5) Raising my academic profile

One of the benefits of creating a good quality blog is that it is a great source of material for the media. I’ve written several blog posts that have subsequently been used by the press as newspaper articles, or led to me being interviewed on the radio about them. This is useful in terms of both raising my own profile and promoting the excellent work done by the Nottingham Trent University. On one recent occasion the press office contacted me to let me know that parts of a blog piece I’d written on Mubarak’s options in Egypt had appeared in a newspaper in Tanzania. On a more local level I wrote an article based on my recent research on the coverage of female sports that was featured in the Nottingham Post newspaper.

All in all then, I’ve found blogging hugely rewarding and hopefully will be able to keep writing for the forseeable future.

About matthewashton

I'm a Politics Lecturer at Nottingham Trent University. I specialise in the fields of American, British and media politics.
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7 Responses to The benefits of academic blogging

  1. shodanalexm says:

    Agreed – that’s pretty much the list I would have come up with, although I tend to focus more on 2), 3) and 4).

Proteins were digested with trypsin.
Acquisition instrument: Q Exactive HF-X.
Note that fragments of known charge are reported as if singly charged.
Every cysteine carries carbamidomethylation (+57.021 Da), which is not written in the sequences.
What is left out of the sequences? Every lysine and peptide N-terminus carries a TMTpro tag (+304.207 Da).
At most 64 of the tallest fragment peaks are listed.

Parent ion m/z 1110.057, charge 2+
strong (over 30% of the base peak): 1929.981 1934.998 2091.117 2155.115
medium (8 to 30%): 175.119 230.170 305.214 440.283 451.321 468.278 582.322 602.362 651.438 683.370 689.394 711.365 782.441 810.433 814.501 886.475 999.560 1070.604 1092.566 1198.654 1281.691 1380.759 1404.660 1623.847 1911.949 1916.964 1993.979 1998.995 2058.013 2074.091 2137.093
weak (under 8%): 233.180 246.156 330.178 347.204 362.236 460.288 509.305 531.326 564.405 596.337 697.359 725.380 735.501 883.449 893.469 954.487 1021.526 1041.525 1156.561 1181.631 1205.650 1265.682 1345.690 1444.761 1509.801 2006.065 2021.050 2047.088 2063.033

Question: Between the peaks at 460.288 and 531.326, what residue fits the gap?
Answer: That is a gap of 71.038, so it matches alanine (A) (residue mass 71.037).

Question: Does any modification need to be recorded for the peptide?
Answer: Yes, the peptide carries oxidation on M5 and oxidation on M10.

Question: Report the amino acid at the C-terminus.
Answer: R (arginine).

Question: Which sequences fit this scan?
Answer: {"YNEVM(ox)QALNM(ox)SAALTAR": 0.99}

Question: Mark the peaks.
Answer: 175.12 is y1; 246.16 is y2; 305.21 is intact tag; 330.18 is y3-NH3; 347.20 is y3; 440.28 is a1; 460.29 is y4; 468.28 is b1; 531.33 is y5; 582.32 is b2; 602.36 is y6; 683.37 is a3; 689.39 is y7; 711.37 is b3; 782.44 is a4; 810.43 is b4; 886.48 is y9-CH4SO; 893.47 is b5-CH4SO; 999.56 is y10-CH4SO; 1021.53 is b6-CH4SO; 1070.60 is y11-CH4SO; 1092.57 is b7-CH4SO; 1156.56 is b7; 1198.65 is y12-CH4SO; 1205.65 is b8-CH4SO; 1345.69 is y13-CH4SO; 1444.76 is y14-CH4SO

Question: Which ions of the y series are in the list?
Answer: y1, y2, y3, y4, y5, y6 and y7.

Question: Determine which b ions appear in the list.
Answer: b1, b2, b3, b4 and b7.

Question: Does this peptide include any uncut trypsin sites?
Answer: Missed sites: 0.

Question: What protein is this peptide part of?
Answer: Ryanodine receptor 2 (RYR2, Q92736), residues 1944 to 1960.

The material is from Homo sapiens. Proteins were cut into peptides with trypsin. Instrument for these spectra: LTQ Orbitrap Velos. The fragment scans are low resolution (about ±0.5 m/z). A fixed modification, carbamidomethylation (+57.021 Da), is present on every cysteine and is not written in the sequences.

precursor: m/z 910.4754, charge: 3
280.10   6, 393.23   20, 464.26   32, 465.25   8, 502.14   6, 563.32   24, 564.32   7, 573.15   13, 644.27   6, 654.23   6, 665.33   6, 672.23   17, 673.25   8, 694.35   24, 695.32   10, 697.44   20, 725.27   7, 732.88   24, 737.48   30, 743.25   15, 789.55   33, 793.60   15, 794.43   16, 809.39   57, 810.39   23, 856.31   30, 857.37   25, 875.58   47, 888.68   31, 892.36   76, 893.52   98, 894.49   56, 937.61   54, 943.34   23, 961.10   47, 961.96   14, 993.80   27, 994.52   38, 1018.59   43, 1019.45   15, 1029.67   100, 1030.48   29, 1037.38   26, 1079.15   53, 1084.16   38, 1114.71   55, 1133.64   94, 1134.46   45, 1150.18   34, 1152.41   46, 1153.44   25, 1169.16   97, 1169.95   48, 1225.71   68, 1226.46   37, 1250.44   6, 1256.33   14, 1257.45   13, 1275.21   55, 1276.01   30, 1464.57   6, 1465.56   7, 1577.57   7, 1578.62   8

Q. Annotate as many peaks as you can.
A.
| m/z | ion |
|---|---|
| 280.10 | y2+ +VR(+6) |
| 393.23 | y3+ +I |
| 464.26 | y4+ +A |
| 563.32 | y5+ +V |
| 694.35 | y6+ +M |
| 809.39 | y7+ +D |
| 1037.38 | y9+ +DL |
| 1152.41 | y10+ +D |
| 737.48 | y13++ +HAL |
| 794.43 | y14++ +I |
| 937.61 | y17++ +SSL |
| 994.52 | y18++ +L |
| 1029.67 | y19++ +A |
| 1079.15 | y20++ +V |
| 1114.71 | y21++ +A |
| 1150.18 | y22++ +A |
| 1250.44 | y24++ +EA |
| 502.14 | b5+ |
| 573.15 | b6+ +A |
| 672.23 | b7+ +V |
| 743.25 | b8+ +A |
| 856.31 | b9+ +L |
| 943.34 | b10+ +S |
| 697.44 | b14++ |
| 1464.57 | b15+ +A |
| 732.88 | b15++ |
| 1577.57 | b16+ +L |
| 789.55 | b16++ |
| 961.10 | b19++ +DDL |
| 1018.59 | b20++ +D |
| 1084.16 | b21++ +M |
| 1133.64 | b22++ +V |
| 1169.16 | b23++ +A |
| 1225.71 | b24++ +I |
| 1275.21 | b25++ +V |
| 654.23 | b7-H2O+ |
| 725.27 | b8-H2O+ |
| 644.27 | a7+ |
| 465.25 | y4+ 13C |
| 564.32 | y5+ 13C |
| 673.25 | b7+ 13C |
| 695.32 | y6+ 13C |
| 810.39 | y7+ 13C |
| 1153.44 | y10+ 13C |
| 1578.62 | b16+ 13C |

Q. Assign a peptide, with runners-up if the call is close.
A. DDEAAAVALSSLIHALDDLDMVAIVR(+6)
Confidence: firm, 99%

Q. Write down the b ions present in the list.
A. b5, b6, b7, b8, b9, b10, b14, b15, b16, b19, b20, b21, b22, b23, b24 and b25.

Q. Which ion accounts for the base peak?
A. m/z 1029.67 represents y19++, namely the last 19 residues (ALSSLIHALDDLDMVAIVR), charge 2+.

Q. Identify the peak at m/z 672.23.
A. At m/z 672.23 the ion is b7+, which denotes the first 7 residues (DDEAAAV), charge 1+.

The other thing I’ve found is that to get anywhere near achieving 4) I’ve had to change my writing style. For someone like me – who’d been stuck in an academic approach to writing for longer than you (judging by your picture :-)) – that was an interesting challenge. Blogging requires a more direct and less convoluted style. I’m sure I’ve plenty more work to do on that front. And I still haven’t cracked sticking to 500-700 words.

    • It took me ages to get into the habit of sticking to my limit of 500-600 words per article as my natural habit is to go into lots of detail. Luckily I know some academics who are also journalists and they gave me some hints with regard to my writing style. I still don’t think it’s perfect but hopefully I’m getting there. I do find blogging good for writers block though. Whenever I’m stuck on a paper it’s quite nice to write a film or book review and that usually does the trick.

  2. Interesting points raised – I hope I can do the same when I get to your level (few years to go yet).

    • When I did my Phd the first year went really quickly, then there was a bit of a slump in the middle, and then the final year went really quickly again. You’ll be finished before you know it :)

  3. Pingback: The advantages of collaborative academic blogging | Dr Matthew Ashton's Politics Blog

  4. Thanks for this post Matthew, I just started a blog a few days ago, and am still in the preliminary stages, but I thought I would ask you: what were the biggest mistakes or misconceptions that you made / had at the beginning of your blog ‘journey’ ?